How is the Internet Killing our Environment?
Here’s the common myth we all honestly believe in.
12:35 04 November 2019
We use the Internet for every-day life needs because it’s efficient and convenient but also… super eco-friendly and it helps us save our world from the climate catastrophe. As much as we’d love it to be true, only a small part of this statement is true. How, in reality, does the use of the Internet affect our planet?
Before we start criticising our human dependency and the irresponsible use of technology, we should first admit that the Internet, indeed, does bring the good to the world. We can think of a thousand and one cases where it makes things extremely easier for us. Making money transfers doesn’t require bank visits as it takes only a few button taps on our mobile app. Sending a letter to your cousin living across the world doesn’t mean you have to buy paper, an envelope and a stamp to then make it all travel around the globe on a ship, plane and whoever knows what else. Even access to entertainment is easier than ever before - you can now play casino games with live dealers at £5 deposit casinos - something we couldn’t have even imagined a few decades ago. Then, if everything is all milk and honey, why is it the Internet to take the blame on the destruction of Mother Earth?
The Internet that’s not green at all
The environmental impact of the Internet is probably more horrendous than many of us imagine. Most probably, the reason behind is that we can’t see the big picture of the problem. We think in the category of “I”, rather than “we”. How can “my” use of the Internet cause any harm to the world, one might wonder? Well, your own activities in the online world won’t do much of a difference but, now, add 3.5 billion other users of the web and their use of the Internet. This number surely changes things.
Let’s look back at one of the examples we mentioned previously. Sending a simple letter via traditional post requires incredibly advanced logistics and, what follows, a number of stakeholders that produce different types of environmental damage. From paper over-use to the pollution produced by all sorts of means of transportation, post services leave a heavy mark on our planet. In the UK only, in the 2017-18 year Royal Mail delivered around 14.4 billion letters - it should give you the sense of the problem scale. Is sending an email an alternative, then?
Sending a virtual mail costs us not more than making 2 or 3 clicks on our phones. But it costs our planet more, though. An email generated on average 4g of CO2E (carbon dioxide equivalent). An average office worker sends emails that in total generate as much as 0.6 tonnes of CO2E yearly. To put this into perspective, the average yearly total carbon footprint of a person living in India leaves is 1.5 tonnes CO2E. The simple calculation shows us the real impact of our not-so-green Internet - it takes 3 office workers send emails regularly to produce as much CO2 as a person does throughout the year.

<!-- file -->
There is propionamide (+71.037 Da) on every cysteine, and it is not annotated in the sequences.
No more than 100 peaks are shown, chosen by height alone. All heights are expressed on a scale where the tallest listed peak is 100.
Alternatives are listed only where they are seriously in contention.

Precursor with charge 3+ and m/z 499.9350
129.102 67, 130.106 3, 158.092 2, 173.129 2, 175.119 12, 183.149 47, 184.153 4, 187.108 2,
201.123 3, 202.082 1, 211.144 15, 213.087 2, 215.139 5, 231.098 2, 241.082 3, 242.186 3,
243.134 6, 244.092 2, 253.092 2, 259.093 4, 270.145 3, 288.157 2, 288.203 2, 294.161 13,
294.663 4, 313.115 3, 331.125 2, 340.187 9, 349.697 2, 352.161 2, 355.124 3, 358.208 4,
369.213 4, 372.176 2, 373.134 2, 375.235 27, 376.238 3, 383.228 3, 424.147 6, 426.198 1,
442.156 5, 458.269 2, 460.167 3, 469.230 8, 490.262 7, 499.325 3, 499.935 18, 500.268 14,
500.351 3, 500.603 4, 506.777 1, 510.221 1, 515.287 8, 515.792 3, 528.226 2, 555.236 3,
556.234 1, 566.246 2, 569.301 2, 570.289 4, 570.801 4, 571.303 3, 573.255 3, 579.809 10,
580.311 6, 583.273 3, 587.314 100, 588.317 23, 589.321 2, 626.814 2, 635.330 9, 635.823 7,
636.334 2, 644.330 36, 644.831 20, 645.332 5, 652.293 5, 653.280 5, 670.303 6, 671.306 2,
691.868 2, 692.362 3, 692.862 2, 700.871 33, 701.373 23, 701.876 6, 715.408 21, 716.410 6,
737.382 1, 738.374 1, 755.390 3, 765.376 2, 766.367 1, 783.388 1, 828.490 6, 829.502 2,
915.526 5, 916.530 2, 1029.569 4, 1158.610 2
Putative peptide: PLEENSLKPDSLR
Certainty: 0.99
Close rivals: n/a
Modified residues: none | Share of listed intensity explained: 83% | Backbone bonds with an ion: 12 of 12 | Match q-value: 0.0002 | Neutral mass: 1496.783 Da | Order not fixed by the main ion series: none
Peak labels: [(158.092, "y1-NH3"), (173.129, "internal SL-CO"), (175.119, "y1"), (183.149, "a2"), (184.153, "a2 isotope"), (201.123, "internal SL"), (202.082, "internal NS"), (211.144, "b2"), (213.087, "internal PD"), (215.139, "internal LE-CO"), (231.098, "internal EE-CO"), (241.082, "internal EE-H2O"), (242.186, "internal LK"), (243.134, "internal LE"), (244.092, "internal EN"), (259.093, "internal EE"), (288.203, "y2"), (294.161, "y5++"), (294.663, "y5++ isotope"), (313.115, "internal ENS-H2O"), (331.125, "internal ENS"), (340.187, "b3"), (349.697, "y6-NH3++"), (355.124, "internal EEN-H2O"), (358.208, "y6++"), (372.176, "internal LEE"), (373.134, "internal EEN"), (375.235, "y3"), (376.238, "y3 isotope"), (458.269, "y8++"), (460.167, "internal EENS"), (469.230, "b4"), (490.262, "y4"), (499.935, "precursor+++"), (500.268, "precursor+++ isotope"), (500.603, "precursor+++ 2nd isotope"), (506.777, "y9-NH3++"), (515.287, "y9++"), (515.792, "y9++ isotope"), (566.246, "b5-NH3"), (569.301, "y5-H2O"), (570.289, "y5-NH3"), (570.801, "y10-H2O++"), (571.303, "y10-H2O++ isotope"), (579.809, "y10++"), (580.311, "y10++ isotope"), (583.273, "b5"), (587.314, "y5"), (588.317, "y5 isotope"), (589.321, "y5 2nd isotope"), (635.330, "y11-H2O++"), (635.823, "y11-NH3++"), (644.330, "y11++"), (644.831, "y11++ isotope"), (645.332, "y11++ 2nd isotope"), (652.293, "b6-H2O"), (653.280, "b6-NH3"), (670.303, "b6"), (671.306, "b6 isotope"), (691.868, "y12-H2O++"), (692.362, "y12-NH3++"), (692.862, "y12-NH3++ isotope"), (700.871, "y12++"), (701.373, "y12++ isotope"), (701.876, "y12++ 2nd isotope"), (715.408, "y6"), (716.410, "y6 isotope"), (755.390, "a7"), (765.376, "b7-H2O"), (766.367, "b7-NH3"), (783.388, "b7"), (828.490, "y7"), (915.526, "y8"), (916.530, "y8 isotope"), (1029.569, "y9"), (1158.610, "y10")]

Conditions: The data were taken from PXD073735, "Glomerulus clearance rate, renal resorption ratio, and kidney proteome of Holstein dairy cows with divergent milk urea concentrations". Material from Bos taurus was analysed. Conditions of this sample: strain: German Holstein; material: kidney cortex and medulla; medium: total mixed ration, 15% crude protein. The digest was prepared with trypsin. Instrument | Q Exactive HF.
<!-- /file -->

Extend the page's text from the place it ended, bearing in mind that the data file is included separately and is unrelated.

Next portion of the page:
What makes the Internet a danger to our planet?
Granted, our example concerned email only and there are hundreds of other ways of the Internet use we could outline here but that’s not the case. We should rather focus on where the pollution actually comes from when using the Internet in general. The amount of carbon dioxide needed to generate power that can keep the network infrastructure running is sky-rocketing these days.
Tablets, mobiles, computers, routers…. the list goes on and on. All these devices require electricity. Do you think they leave a small footprint, though? Not if we add the operations of data centres (host web pages, clouds and other storage options) and all the power chords and antennas that carry data. The servers, found in massive buildings around the worlds, process the information we generate online and use enormous amounts of electricity. For example, back in 2005, data centres in the U.S. generated enough energy in one year to power the entire UK for two months!
Fortunately, the tech giants like Google and Apple have already implemented in their operations programs to lower their carbon emissions, but it’s a difficult and complex task. In order for them to bring a real change, it will require years to start working. Apple already announced that 100% of all the company’s offices, retail stores, and data centres all over the world were moved to 100% renewable power. It hasn’t erased its carbon footprint yet, but it clearly is a step taken in the right direction. Similarly, Google, too, claims to be using 100% renewable power but, just like Apple, it’s still far from the elimination of carbon emission completely.
Is there any bright future ahead of us?
It’s still impossible to clearly state how much environmental impact the Internet has. The Guardian estimates it releases 300 million tonnes of carbon dioxide each year, while according to The New York Times’ research, about 30 billion watts of electricity was produced in 2011, which is an equivalent to what 30 nuclear power plants would produce.
What’s the solution? Does one even exist? Well, we surely can take extreme steps and eliminate the use of the Internet for good but we all know it’s simply impossible and neither one of us would probably even want it. Instead, we should rather honestly look into our habits and change those that don’t help but only add to the global damage.
As simple as it sounds, we can reduce the impact of this technological impact by taking small steps, such as switching off out laptops after we finish using them or unplugging our devices from electricity, when not in use. Clean up your email inbox and unsubscribe from all unwanted newsletters - it’s like killing two birds with one stone. You get rid of the spam and you help the environment at the same time. Sounds silly? Maybe. But, all in all, it’s one step for a man and one giant leap for mankind… and our planet!